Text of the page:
Over most of the Labor Day weekend, I didn't have access to a computer. But I did make a few blog notes. Here's one:
How we think about [the future of] cataloging needs to be based on evidence.
So, I was intrigued to find Lorcan Dempsey's post, An evidence base?:
In all the discussion about bibliographic data and catalogs, and about their advantages or disadvantages when compared to other approaches, it is striking how little appeal there is to actual evidence. Evidence about value. Evidence about cost.
I found it worrisome that someone so high on the bibliographic food chain was saying this. My first thought was--isn't this what the Ph.D.s in LIS programs are providing for us "working librarians" who don't have the time or resources to do research? Tom's comments in, No evidence on bibliographic issues, makes a similar point:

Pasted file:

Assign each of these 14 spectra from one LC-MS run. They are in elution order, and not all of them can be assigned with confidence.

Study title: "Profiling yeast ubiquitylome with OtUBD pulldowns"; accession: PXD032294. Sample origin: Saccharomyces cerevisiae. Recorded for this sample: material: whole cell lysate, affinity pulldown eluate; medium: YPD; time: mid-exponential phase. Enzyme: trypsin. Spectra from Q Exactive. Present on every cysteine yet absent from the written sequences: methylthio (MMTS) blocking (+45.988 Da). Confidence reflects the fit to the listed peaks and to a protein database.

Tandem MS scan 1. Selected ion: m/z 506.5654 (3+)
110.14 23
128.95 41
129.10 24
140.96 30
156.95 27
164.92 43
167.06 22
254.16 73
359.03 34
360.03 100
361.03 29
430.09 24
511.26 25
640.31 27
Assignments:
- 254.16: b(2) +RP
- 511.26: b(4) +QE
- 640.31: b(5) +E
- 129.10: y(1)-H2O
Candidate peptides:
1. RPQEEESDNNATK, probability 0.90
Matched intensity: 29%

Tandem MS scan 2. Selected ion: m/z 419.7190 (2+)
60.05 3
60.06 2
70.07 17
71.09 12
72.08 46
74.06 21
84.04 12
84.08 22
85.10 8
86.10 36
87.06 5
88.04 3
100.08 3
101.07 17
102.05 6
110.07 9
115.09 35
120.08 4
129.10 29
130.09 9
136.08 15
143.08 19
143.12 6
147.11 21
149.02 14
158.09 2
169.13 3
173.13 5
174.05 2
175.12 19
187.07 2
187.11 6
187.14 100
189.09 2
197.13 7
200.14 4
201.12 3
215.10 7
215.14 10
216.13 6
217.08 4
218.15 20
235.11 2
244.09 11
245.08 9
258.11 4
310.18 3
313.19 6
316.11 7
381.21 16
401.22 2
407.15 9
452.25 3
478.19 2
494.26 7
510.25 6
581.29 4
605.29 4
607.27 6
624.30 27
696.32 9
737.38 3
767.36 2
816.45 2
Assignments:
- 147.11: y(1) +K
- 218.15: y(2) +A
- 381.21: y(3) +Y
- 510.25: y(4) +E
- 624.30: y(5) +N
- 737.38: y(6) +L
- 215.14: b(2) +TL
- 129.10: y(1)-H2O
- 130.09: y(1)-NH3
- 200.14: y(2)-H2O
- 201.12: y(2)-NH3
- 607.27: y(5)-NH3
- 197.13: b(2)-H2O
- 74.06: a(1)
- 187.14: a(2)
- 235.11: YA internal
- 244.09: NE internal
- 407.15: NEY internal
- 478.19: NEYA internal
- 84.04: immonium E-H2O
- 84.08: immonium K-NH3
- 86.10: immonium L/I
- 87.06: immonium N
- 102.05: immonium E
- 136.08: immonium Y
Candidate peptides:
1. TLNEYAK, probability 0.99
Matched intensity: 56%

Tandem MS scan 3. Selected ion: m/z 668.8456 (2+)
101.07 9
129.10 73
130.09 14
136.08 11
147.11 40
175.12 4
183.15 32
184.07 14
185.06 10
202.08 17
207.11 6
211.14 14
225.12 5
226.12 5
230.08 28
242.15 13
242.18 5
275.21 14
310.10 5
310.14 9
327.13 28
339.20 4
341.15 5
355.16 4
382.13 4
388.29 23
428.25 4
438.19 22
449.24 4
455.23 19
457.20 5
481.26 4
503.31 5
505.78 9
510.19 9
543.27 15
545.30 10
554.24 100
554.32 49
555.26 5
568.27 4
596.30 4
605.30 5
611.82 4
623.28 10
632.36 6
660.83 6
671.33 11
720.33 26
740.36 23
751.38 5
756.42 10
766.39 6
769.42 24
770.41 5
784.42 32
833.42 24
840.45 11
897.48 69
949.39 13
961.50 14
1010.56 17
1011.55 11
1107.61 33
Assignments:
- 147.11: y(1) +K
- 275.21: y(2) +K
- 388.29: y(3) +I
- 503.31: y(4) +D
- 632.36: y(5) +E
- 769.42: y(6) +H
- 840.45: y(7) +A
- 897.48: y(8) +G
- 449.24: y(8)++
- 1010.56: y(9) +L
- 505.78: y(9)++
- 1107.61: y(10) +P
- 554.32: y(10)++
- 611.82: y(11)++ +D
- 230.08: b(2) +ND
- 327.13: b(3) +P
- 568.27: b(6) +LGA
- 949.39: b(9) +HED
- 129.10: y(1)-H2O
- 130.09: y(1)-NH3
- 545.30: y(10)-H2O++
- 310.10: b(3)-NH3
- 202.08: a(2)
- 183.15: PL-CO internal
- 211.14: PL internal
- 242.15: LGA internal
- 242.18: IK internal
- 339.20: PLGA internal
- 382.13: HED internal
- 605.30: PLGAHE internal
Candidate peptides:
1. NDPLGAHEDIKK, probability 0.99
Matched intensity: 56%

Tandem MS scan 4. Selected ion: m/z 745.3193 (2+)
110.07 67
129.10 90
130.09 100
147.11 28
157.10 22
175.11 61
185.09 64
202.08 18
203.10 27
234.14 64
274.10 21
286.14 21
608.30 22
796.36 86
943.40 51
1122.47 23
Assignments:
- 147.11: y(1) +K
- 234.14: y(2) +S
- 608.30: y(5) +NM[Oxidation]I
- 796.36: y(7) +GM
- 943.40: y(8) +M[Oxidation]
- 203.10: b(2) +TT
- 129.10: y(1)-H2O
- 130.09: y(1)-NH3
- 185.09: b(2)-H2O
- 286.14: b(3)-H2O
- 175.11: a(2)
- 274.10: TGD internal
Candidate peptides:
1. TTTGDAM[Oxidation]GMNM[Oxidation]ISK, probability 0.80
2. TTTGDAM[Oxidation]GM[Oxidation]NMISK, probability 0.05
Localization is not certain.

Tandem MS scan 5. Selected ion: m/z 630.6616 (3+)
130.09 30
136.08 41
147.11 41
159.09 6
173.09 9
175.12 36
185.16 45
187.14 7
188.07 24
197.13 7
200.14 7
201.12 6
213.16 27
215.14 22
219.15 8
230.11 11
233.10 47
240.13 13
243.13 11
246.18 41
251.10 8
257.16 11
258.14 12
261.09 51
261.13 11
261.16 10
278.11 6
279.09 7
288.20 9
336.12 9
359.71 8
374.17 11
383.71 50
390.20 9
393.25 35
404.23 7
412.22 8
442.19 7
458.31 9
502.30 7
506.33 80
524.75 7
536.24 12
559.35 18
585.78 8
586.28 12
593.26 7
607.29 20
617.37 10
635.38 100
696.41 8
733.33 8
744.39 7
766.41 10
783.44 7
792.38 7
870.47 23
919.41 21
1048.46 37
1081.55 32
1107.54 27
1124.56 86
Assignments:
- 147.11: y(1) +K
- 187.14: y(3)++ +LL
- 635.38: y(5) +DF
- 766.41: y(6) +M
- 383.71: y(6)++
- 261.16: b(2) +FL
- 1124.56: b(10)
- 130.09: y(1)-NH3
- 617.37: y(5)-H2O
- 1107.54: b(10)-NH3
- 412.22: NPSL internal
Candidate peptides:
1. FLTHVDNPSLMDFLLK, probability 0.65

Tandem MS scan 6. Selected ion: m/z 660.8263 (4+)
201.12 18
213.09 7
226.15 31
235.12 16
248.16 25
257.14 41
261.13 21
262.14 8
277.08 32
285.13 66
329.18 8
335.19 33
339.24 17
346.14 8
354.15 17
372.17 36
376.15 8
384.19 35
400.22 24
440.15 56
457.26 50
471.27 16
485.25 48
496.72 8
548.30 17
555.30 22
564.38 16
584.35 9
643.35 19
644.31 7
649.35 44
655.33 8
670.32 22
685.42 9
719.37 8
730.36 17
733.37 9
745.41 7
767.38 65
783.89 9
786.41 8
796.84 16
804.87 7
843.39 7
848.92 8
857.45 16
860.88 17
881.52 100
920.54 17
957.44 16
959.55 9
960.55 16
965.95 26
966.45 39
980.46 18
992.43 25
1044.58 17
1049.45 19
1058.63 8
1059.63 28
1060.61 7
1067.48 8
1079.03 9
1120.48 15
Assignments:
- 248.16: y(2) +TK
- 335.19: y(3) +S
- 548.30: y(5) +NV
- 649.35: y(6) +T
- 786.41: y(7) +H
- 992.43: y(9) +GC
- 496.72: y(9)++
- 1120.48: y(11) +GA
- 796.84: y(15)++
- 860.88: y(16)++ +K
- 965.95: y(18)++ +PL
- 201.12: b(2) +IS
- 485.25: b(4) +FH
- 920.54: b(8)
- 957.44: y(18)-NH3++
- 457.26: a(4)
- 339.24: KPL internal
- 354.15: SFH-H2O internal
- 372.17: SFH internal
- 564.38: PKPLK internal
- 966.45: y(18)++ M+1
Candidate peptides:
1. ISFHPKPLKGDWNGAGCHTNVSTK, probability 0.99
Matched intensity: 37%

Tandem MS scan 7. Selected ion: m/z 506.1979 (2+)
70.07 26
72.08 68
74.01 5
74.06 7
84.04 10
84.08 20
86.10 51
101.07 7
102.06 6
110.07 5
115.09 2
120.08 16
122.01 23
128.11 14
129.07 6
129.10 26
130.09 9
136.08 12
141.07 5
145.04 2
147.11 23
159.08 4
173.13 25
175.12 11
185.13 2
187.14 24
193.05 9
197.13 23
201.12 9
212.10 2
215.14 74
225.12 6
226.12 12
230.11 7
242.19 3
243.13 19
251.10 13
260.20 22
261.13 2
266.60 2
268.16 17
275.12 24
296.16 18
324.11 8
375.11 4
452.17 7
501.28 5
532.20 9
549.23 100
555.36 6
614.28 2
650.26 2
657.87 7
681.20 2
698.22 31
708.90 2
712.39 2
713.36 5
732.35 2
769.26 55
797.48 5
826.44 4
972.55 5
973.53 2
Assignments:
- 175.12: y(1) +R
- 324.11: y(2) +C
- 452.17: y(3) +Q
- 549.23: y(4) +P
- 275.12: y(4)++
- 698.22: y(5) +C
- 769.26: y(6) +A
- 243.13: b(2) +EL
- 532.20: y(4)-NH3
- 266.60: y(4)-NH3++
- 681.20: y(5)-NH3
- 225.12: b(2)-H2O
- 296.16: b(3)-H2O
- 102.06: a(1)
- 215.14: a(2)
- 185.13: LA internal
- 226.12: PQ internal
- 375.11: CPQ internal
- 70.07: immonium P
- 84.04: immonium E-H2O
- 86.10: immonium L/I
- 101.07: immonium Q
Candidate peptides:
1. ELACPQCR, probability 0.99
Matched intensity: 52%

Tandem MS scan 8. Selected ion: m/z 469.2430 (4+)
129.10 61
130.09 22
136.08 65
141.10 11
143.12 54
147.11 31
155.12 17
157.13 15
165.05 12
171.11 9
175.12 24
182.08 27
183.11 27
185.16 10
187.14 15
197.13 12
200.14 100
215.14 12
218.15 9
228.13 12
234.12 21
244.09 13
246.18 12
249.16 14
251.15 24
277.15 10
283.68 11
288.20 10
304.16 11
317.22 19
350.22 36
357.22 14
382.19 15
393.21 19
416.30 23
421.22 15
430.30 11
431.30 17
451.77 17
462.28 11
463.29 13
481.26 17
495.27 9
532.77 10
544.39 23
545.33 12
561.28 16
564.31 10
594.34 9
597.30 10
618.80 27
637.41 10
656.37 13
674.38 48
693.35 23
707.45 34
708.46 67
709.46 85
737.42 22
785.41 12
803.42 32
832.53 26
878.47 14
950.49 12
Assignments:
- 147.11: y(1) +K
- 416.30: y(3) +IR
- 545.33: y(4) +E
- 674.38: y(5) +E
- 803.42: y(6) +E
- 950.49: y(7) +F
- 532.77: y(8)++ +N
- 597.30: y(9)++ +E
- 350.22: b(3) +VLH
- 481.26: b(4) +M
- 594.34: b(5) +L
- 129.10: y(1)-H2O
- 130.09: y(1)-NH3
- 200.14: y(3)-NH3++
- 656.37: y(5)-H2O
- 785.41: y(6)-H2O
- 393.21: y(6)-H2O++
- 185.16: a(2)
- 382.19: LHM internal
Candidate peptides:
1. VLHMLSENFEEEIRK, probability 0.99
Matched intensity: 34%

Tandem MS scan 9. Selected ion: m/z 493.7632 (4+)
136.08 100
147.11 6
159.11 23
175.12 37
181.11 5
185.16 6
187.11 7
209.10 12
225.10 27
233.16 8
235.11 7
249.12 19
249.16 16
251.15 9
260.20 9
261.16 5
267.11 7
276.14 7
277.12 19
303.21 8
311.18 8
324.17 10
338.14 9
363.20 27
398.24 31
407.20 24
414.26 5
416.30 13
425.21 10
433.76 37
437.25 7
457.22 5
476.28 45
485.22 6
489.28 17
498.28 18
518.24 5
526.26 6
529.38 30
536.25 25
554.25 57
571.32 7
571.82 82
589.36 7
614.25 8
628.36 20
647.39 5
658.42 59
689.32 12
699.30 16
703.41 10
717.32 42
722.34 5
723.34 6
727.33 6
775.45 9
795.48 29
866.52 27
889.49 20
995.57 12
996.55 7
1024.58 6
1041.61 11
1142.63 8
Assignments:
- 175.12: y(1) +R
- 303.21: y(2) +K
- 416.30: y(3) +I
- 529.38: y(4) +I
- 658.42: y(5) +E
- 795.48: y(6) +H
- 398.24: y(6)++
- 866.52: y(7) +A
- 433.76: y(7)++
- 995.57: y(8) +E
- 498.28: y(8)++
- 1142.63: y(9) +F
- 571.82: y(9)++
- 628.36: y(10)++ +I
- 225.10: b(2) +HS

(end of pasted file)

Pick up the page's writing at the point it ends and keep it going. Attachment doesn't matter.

I expect the framers of RDA are using a wealth of such research data diligently compiled by the researchers at our library schools to compile the rules. With this much academic research behind us, Amazoogle doesn't stand a chance!
However, back in July, Mark Lindner's post titled Library & Information Anecdotes echoes Lorcan Dempsey's thoughts:
Having watched a fair amount of the Library of Congress Working Group on the Future of Bibliographic Control’s 3rd meeting via live webcast yesterday, along with attending the 2nd one in Chicago, toss in a few other odd reports and such here and there, and one should quickly notice that we have pretty much nothing but anecdote. Not a damn shred of actual evidence for anything anywhere. Just a lot of talking heads talking about what they think is wanted by users or about what systems and data we need to supply that to them.
So, what are we basing these future of cataloging and catalog decisions on? Any thoughts?